Side Effects and Comorbidities

As with most medications, HIV medications can cause a variety of side effects. While some of the potential side effects of HIV medications may be minor and short term, others may occur over the long term and predispose HIV-infected patients to other HIV treatment-related comorbidities.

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Nurses should be aware that patients on a new HIV treatment regimen may report episodes of diarrhea, syncope, and nausea and vomiting. Patients may also report headaches, fatigue, rash or neural pain, and lab results may indicate abnormalities in red blood cells. While these side effects may be uncomfortable, many resolve. More troubling are the insidious side effects that occur over the long term.

Living longer with HIV infection has given way to a host of problems that result from long-term treatment. Long-term side effects include lipodystrophy, lipid abnormalities, insulin resistance, decreased bone density and lactic acidosis. Lipodystrophy is characterized by the redistribution of subcutaneous fat. Generally, fat loss occurs in the face, buttocks, arms and legs.8 It is most commonly redistributed to the back, neck, breasts and abdomen.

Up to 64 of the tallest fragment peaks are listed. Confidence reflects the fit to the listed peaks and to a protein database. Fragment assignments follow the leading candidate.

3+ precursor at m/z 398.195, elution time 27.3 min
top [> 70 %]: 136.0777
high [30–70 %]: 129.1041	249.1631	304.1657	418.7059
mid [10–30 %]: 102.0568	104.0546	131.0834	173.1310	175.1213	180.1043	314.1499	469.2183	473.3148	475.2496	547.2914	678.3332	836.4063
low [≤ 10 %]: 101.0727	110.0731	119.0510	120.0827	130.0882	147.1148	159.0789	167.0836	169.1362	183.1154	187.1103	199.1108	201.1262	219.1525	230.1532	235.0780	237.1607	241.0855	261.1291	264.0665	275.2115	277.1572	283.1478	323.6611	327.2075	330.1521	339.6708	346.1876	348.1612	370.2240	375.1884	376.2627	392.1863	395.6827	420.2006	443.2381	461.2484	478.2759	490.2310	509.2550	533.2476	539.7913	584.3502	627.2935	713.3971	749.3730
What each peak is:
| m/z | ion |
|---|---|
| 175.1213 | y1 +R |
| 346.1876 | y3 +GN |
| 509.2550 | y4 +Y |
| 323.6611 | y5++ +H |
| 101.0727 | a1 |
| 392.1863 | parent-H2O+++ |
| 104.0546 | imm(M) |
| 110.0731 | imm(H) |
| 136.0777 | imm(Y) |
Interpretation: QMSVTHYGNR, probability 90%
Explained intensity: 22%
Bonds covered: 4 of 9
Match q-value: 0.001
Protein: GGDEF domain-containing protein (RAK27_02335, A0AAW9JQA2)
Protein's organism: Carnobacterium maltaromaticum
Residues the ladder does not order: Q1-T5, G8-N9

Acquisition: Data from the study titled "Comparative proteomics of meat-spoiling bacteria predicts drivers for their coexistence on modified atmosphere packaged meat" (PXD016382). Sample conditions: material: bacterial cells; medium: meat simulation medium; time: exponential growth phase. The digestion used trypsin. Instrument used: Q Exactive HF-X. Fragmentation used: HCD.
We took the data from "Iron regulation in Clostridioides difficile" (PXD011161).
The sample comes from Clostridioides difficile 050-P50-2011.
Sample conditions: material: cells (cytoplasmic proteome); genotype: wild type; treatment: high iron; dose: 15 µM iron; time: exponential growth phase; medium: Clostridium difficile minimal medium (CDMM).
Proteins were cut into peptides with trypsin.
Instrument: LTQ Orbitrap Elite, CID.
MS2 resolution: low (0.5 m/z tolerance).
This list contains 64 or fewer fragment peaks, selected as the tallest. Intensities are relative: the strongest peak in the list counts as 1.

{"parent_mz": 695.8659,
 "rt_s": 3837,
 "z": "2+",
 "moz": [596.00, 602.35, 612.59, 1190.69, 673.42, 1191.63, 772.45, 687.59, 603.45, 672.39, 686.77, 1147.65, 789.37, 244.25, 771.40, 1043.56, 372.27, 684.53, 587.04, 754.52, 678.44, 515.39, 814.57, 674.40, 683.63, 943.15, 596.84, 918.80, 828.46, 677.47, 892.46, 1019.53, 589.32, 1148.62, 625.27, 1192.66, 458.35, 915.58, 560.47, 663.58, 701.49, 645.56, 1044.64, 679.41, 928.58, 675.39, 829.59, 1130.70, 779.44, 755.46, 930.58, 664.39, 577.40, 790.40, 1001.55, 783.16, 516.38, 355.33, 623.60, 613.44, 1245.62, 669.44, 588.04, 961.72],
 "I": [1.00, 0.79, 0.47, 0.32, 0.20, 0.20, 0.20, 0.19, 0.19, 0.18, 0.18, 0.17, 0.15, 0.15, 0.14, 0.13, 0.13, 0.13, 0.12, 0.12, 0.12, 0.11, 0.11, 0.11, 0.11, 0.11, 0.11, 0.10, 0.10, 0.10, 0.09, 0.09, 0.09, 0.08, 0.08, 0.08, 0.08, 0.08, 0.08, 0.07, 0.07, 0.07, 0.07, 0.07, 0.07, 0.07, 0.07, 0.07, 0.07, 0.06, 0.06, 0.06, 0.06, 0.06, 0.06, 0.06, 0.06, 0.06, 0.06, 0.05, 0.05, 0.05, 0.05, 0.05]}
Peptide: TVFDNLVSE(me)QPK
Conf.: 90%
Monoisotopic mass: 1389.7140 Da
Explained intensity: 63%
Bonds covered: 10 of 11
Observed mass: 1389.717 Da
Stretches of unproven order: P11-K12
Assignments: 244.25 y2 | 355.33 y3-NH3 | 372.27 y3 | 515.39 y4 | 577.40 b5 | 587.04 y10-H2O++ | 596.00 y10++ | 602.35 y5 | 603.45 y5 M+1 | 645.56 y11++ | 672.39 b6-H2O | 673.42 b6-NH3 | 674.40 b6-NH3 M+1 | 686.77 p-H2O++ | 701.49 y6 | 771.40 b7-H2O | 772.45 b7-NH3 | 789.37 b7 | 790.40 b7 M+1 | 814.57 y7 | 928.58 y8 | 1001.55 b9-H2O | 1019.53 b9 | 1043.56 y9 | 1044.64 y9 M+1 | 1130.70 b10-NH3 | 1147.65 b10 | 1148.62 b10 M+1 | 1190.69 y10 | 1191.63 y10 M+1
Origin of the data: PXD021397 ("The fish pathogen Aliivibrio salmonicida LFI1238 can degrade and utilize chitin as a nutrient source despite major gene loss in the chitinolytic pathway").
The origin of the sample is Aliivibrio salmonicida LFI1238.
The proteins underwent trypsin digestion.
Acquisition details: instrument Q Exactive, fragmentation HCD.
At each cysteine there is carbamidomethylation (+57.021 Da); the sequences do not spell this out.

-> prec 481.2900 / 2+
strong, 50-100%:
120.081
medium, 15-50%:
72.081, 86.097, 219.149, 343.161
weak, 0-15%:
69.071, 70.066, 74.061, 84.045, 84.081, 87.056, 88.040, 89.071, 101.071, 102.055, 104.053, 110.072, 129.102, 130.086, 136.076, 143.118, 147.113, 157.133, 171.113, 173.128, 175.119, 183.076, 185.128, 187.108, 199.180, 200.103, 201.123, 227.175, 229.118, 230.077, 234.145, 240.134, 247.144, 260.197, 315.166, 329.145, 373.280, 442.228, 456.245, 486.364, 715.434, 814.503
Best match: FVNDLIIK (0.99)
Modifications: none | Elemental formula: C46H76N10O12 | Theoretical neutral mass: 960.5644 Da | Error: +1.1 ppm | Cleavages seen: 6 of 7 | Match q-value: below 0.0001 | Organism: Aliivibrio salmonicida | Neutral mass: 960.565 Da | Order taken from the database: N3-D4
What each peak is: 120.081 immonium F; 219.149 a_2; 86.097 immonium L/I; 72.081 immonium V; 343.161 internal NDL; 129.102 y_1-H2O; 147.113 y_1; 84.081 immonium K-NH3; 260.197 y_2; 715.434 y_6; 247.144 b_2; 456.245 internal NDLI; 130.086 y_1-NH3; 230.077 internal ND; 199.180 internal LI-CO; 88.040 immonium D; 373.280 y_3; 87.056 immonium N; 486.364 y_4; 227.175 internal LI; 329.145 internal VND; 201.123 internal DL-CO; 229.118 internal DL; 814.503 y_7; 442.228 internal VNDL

Lipid abnormalities and insulin resistance also occur. Decreases in bone density can be a significant issue, especially for older adults. Lactic acidosis, resulting from an accumulation of lactate throughout the body, can cause problems ranging from muscle aches to liver failure. When assessing an HIV-infected patient, nurses need to consider how lifestyle choices may adversely affect him or her. Evidence suggests that even moderate alcohol consumption may be more harmful for patients who are infected.9

Emerging evidence suggests that patients with long-term HIV infection may be at greater risk for cancer.10 For example, the incidence of anal cancer in the general population is 2 cases per 100,000 people, and the incidence in HIV-infected men who have sex with men is approximately 80 per 100,000 people.11

Pre-Exposure Prophylaxis

No discussion on the treatment of HIV in 2016 would be complete without a brief discussion about PrEP, which reduces a person’s risk of becoming infected with HIV if he or she is exposed to the virus. Prevention is delivered by taking HAART medication.12